Can vitamin D lower dementia risk?
Quite possibly, a team of British and Canadian researchers report.
In their study, investigators spent roughly a decade tracking more than 12,000 older people. None had dementia at the start of the study period. In the end, the team determined that those who had been taking vitamin D supplements during that time appeared to face a 40% lower risk for dementia, compared with those who had never taken the supplements.
Even so, Claire Sexton, senior director of scientific programs and outreach at the Alzheimer’s Association, cautioned that much more research is needed to better understand a possible link between vitamin D and dementia risk.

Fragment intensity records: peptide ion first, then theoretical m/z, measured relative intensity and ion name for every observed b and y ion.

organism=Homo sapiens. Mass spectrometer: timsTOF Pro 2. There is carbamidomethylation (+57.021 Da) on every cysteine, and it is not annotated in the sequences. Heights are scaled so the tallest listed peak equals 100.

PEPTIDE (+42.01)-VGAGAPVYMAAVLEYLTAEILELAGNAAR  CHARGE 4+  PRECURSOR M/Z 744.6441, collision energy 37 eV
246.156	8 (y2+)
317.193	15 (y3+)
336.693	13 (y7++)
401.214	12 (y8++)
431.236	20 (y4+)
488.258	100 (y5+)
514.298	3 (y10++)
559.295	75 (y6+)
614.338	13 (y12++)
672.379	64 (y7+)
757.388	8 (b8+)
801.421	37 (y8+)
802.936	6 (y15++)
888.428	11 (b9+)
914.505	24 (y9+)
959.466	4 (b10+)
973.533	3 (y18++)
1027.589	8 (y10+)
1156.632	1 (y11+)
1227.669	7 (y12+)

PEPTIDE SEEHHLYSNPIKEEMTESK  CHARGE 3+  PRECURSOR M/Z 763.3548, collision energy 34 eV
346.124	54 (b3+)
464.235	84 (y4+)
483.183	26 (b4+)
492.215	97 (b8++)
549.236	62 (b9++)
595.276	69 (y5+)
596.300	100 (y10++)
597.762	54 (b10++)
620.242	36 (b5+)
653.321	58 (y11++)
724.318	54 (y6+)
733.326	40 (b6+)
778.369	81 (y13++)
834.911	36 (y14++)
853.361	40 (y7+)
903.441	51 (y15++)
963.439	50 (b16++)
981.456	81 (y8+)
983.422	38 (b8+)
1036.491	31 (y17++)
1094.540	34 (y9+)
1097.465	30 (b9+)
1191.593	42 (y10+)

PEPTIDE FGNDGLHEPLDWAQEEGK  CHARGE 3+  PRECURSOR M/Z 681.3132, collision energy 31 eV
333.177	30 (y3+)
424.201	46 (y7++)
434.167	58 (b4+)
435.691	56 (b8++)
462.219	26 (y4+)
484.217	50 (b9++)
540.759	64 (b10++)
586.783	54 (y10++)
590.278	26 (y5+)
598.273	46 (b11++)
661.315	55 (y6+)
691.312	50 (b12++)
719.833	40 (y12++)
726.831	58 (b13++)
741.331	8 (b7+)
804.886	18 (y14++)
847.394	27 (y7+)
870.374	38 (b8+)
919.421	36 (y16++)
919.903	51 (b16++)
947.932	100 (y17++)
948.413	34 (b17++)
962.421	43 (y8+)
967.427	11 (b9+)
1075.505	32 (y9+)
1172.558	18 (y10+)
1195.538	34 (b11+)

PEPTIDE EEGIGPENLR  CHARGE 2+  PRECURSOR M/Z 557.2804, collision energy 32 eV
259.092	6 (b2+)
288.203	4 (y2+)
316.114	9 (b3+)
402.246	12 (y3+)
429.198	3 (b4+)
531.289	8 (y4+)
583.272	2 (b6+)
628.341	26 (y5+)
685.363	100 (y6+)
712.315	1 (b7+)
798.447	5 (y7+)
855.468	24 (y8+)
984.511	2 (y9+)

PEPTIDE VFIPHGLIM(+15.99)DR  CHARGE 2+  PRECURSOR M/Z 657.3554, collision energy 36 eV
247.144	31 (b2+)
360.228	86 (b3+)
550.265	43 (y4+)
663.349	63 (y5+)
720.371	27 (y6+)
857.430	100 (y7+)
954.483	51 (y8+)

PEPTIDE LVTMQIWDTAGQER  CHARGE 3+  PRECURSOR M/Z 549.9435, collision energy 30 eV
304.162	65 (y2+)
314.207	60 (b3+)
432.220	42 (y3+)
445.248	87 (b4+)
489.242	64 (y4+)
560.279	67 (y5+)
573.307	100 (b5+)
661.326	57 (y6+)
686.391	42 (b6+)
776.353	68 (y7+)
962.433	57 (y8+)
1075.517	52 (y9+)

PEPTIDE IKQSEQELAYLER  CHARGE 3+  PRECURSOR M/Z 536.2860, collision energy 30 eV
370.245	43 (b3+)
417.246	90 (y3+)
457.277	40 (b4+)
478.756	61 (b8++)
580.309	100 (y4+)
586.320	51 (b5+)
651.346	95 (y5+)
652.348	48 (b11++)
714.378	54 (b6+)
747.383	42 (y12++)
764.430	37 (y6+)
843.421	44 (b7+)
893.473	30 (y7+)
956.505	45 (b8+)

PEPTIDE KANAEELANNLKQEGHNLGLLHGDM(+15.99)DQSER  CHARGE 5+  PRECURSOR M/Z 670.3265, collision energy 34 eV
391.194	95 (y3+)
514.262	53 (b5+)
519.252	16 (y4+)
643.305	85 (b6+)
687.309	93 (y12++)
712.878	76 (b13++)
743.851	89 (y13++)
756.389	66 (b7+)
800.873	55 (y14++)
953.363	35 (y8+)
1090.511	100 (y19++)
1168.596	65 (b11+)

For one thing, she noted that the study team did not track how much vitamin D supplementation any of the participants took, nor how long they had been taking them. Similarly, overall patient vitamin D levels were never assessed — either at the study launch or conclusion.
In addition, the study was observational, Sexton added, meaning at no point were patients told to take, or not to take, vitamin D. That means the study cannot prove that vitamin D actually causes dementia risk to fall.
Still, study author Dr. Zahinoor Ismail said that fresh evidence of vitamin D’s power against dementia has “great biological plausibility.”
For example, prior research indicates that people with genetic mutations that render them low in vitamin D “have much greater development of Alzheimer’s than those who don’t,” said Ismail, a professor of psychiatry, neurology, epidemiology and pathology with the Hotchkiss Brain Institute and O’Brien Institute for Public Health at the University of Calgary in Alberta, Canada.